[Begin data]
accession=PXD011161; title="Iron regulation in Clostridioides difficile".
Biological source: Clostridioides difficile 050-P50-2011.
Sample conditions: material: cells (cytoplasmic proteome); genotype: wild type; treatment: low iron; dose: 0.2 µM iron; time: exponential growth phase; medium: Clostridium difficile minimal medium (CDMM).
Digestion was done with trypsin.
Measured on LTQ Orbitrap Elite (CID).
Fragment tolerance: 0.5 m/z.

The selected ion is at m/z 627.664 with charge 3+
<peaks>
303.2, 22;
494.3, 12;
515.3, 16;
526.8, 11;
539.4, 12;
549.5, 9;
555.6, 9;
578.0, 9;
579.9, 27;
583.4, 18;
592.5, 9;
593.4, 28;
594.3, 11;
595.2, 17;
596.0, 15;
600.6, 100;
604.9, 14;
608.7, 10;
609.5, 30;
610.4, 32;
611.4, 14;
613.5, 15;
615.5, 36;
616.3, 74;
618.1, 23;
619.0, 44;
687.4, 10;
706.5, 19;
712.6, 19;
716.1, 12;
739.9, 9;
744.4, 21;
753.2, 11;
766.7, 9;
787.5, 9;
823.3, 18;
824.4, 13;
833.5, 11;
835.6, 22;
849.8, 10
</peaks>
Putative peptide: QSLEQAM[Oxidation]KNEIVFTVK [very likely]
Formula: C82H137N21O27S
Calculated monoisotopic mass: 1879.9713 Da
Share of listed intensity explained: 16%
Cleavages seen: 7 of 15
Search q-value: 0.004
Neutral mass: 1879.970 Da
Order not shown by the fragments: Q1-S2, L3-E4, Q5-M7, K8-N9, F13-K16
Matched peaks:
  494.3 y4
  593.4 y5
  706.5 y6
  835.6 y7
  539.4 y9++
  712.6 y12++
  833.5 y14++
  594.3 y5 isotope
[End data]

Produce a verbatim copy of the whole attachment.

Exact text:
accession=PXD011161; title="Iron regulation in Clostridioides difficile".
Biological source: Clostridioides difficile 050-P50-2011.
Sample conditions: material: cells (cytoplasmic proteome); genotype: wild type; treatment: low iron; dose: 0.2 µM iron; time: exponential growth phase; medium: Clostridium difficile minimal medium (CDMM).
Digestion was done with trypsin.
Measured on LTQ Orbitrap Elite (CID).
Fragment tolerance: 0.5 m/z.

The selected ion is at m/z 627.664 with charge 3+
<peaks>
303.2, 22;
494.3, 12;
515.3, 16;
526.8, 11;
539.4, 12;
549.5, 9;
555.6, 9;
578.0, 9;
579.9, 27;
583.4, 18;
592.5, 9;
593.4, 28;
594.3, 11;
595.2, 17;
596.0, 15;
600.6, 100;
604.9, 14;
608.7, 10;
609.5, 30;
610.4, 32;
611.4, 14;
613.5, 15;
615.5, 36;
616.3, 74;
618.1, 23;
619.0, 44;
687.4, 10;
706.5, 19;
712.6, 19;
716.1, 12;
739.9, 9;
744.4, 21;
753.2, 11;
766.7, 9;
787.5, 9;
823.3, 18;
824.4, 13;
833.5, 11;
835.6, 22;
849.8, 10
</peaks>
Putative peptide: QSLEQAM[Oxidation]KNEIVFTVK [very likely]
Formula: C82H137N21O27S
Calculated monoisotopic mass: 1879.9713 Da
Share of listed intensity explained: 16%
Cleavages seen: 7 of 15
Search q-value: 0.004
Neutral mass: 1879.970 Da
Order not shown by the fragments: Q1-S2, L3-E4, Q5-M7, K8-N9, F13-K16
Matched peaks:
  494.3 y4
  593.4 y5
  706.5 y6
  835.6 y7
  539.4 y9++
  712.6 y12++
  833.5 y14++
  594.3 y5 isotope